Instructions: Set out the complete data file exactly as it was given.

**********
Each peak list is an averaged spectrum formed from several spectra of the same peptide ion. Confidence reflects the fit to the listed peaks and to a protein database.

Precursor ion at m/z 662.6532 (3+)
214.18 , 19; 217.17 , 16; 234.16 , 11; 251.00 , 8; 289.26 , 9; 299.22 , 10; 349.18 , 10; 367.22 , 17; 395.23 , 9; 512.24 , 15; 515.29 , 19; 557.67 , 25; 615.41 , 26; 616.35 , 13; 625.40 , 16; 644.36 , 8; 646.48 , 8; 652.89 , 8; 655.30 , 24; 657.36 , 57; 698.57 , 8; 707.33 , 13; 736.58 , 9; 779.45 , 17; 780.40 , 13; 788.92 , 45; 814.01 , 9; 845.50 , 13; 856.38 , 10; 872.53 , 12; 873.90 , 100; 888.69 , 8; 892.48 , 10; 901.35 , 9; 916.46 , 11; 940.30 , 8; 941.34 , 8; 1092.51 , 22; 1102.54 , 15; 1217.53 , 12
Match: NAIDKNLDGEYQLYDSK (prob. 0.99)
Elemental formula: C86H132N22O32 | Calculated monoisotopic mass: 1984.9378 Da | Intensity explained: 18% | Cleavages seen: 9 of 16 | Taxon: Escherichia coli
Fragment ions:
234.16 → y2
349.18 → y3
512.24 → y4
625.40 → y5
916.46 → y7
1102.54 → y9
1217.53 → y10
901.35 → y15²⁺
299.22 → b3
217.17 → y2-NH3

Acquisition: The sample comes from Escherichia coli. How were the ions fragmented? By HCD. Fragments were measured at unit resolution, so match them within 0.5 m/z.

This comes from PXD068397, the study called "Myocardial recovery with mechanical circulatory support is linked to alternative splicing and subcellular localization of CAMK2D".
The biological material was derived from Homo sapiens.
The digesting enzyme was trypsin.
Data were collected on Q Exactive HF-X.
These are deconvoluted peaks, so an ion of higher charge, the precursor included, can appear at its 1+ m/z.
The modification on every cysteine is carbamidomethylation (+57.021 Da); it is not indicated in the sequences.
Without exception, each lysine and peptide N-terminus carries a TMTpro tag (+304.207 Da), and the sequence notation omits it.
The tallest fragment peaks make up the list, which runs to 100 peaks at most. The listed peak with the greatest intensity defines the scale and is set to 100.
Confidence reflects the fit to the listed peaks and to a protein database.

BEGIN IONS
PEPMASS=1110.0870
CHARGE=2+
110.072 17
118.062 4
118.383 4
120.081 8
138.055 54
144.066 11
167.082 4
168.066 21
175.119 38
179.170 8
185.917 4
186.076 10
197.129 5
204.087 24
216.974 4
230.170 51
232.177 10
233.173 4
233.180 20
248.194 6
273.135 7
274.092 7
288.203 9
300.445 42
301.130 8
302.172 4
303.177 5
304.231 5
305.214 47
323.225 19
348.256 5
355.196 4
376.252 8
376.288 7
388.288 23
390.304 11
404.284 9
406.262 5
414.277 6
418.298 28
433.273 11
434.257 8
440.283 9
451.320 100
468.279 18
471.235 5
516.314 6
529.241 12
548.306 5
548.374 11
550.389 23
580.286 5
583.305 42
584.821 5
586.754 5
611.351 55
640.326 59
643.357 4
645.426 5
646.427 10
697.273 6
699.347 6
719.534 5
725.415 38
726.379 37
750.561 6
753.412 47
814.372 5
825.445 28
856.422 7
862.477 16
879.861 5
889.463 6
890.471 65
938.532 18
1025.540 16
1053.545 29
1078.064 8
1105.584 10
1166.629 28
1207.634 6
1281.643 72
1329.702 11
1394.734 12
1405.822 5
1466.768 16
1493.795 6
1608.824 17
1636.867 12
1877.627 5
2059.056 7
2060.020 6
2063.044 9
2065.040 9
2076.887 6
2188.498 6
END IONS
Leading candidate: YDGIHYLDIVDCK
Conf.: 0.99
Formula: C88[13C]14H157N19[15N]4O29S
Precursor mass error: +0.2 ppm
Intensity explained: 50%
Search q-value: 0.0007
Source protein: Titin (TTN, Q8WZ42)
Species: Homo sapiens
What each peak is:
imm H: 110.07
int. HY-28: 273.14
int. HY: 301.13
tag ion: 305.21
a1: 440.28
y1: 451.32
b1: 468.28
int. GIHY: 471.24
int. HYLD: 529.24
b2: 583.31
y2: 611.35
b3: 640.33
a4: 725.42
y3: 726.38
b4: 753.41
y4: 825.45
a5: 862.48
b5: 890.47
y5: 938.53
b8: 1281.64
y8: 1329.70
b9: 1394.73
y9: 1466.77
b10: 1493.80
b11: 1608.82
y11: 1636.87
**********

Each peak list is an averaged spectrum formed from several spectra of the same peptide ion. Confidence reflects the fit to the listed peaks and to a protein database.

Precursor ion at m/z 662.6532 (3+)
214.18 , 19; 217.17 , 16; 234.16 , 11; 251.00 , 8; 289.26 , 9; 299.22 , 10; 349.18 , 10; 367.22 , 17; 395.23 , 9; 512.24 , 15; 515.29 , 19; 557.67 , 25; 615.41 , 26; 616.35 , 13; 625.40 , 16; 644.36 , 8; 646.48 , 8; 652.89 , 8; 655.30 , 24; 657.36 , 57; 698.57 , 8; 707.33 , 13; 736.58 , 9; 779.45 , 17; 780.40 , 13; 788.92 , 45; 814.01 , 9; 845.50 , 13; 856.38 , 10; 872.53 , 12; 873.90 , 100; 888.69 , 8; 892.48 , 10; 901.35 , 9; 916.46 , 11; 940.30 , 8; 941.34 , 8; 1092.51 , 22; 1102.54 , 15; 1217.53 , 12
Match: NAIDKNLDGEYQLYDSK (prob. 0.99)
Elemental formula: C86H132N22O32 | Calculated monoisotopic mass: 1984.9378 Da | Intensity explained: 18% | Cleavages seen: 9 of 16 | Taxon: Escherichia coli
Fragment ions:
234.16 → y2
349.18 → y3
512.24 → y4
625.40 → y5
916.46 → y7
1102.54 → y9
1217.53 → y10
901.35 → y15²⁺
299.22 → b3
217.17 → y2-NH3

Acquisition: The sample comes from Escherichia coli. How were the ions fragmented? By HCD. Fragments were measured at unit resolution, so match them within 0.5 m/z.

This comes from PXD068397, the study called "Myocardial recovery with mechanical circulatory support is linked to alternative splicing and subcellular localization of CAMK2D".
The biological material was derived from Homo sapiens.
The digesting enzyme was trypsin.
Data were collected on Q Exactive HF-X.
These are deconvoluted peaks, so an ion of higher charge, the precursor included, can appear at its 1+ m/z.
The modification on every cysteine is carbamidomethylation (+57.021 Da); it is not indicated in the sequences.
Without exception, each lysine and peptide N-terminus carries a TMTpro tag (+304.207 Da), and the sequence notation omits it.
The tallest fragment peaks make up the list, which runs to 100 peaks at most. The listed peak with the greatest intensity defines the scale and is set to 100.
Confidence reflects the fit to the listed peaks and to a protein database.

BEGIN IONS
PEPMASS=1110.0870
CHARGE=2+
110.072 17
118.062 4
118.383 4
120.081 8
138.055 54
144.066 11
167.082 4
168.066 21
175.119 38
179.170 8
185.917 4
186.076 10
197.129 5
204.087 24
216.974 4
230.170 51
232.177 10
233.173 4
233.180 20
248.194 6
273.135 7
274.092 7
288.203 9
300.445 42
301.130 8
302.172 4
303.177 5
304.231 5
305.214 47
323.225 19
348.256 5
355.196 4
376.252 8
376.288 7
388.288 23
390.304 11
404.284 9
406.262 5
414.277 6
418.298 28
433.273 11
434.257 8
440.283 9
451.320 100
468.279 18
471.235 5
516.314 6
529.241 12
548.306 5
548.374 11
550.389 23
580.286 5
583.305 42
584.821 5
586.754 5
611.351 55
640.326 59
643.357 4
645.426 5
646.427 10
697.273 6
699.347 6
719.534 5
725.415 38
726.379 37
750.561 6
753.412 47
814.372 5
825.445 28
856.422 7
862.477 16
879.861 5
889.463 6
890.471 65
938.532 18
1025.540 16
1053.545 29
1078.064 8
1105.584 10
1166.629 28
1207.634 6
1281.643 72
1329.702 11
1394.734 12
1405.822 5
1466.768 16
1493.795 6
1608.824 17
1636.867 12
1877.627 5
2059.056 7
2060.020 6
2063.044 9
2065.040 9
2076.887 6
2188.498 6
END IONS
Leading candidate: YDGIHYLDIVDCK
Conf.: 0.99
Formula: C88[13C]14H157N19[15N]4O29S
Precursor mass error: +0.2 ppm
Intensity explained: 50%
Search q-value: 0.0007
Source protein: Titin (TTN, Q8WZ42)
Species: Homo sapiens
What each peak is:
imm H: 110.07
int. HY-28: 273.14
int. HY: 301.13
tag ion: 305.21
a1: 440.28
y1: 451.32
b1: 468.28
int. GIHY: 471.24
int. HYLD: 529.24
b2: 583.31
y2: 611.35
b3: 640.33
a4: 725.42
y3: 726.38
b4: 753.41
y4: 825.45
a5: 862.48
b5: 890.47
y5: 938.53
b8: 1281.64
y8: 1329.70
b9: 1394.73
y9: 1466.77
b10: 1493.80
b11: 1608.82
y11: 1636.87